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Thomas Butler Gunn Diaries: Volume 2, page 23, December 14-16, 1850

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Identifier: DX09784247

Title: Thomas Butler Gunn Diaries: Volume 2, page 23, December 14-16, 1850

Description: Mentions attending a sermon and his discontent with William Barth.

Transcription:

The boys Brooklyn entertainment off to night, so Master Fred [Anderson] calleth on Charley [Brown], and I write to [William] Barth. In no case successful. Alf Waud and I start off, (Mr [Henry] Hart and [Dillon] Mapother having called walked part with us,) and on reaching Park Place find the Office closed. Wait a while, and Fred cometh; all together to Brooklyn. Tall first floor back room, Mac and his boy, and Pelham [Anderson] fumigating. Brandy punch, cigars, intermittent singing. Fred going through a song book psalter fashion, and getting decidedly ill towards midnight. Cross the ferry with Alf, a brisk trapip up Broadway through the clear frosty night to [177] Canal Street and bed.

15. Sunday. Brisk healthy walk along the North River bank for an hour ‘fore dinner. Afternoon dozing, and talking. Evening went to [E.H.] Chapin’s chapel, willing to hear him. A good Sermon, though by another preacher; its gist being that Religion was not a separate and isolated thing from daily life; trite truism perchance but well worked out. Returning along, pondering on the intellect enervating curse of company. Calling in, and finding Alf drawing, went on to Clarkson Street, and visited Mr [Joseph] Greatbatch. There an hour then returned.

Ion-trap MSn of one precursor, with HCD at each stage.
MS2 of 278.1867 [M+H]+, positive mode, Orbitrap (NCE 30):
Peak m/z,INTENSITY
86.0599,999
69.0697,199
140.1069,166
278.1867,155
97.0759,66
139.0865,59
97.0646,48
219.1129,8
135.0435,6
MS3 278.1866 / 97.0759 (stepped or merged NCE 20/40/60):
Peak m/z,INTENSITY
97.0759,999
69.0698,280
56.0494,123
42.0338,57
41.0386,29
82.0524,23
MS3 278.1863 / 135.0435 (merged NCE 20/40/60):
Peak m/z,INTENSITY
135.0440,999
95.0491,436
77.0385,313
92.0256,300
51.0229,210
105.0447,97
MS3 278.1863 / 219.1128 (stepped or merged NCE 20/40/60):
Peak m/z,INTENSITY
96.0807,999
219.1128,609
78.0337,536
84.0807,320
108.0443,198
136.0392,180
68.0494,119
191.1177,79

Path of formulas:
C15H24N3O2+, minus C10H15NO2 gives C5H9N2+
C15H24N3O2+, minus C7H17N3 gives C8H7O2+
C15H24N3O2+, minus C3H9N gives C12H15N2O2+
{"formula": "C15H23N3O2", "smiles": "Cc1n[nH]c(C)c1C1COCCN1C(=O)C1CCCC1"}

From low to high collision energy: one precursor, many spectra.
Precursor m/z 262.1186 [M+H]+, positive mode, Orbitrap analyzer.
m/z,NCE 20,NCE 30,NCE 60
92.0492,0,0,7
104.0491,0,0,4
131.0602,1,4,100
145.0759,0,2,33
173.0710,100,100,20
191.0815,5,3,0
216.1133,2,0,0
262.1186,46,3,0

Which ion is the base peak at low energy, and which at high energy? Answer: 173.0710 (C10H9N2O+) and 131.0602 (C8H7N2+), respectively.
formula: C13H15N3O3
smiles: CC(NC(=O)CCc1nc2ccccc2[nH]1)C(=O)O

16 Monday. At the Office. Alf at gilding again. [William] Barth called in the afternoon, and my task ending at 4 o’ the clock we returned to Canal together through the wet streets. Waud with us all the evening, I after an essay at writing joining them round the stove.

For the first time, this night, Barth spoke of her I love [Mary Bilton]. “Did I remember her?” And anon, and Oh how coarsely. And I lay in bed and listened, feigning a drowsy no thought of what he was saying, curious to scan his foul mind, and glad to think. I had judged him so well, and kept as I ever have, mine own secret. As to venting anger. — What should he know of Love and of Her?. The time has passed for friendship with him. Old boy likings, and pleasant recollections render me not indifferent to him — even I warm to cor-

[footnote]

Yet do I feel them now marvellously reviving. Though friend I have none Waud would have been one had he known me earlier. May 1851.

Rights: NoC-US

Place:

Dates: 1850-12-14

Type(s): Diary
Page

Maker/Creator: Gunn, Thomas Butler, 1826-1903

Subjects: Diaries
Religion
Sermons
Women
Bars (Drinking establishments)

Permalink:
http://collections.mohistory.org/resource/185410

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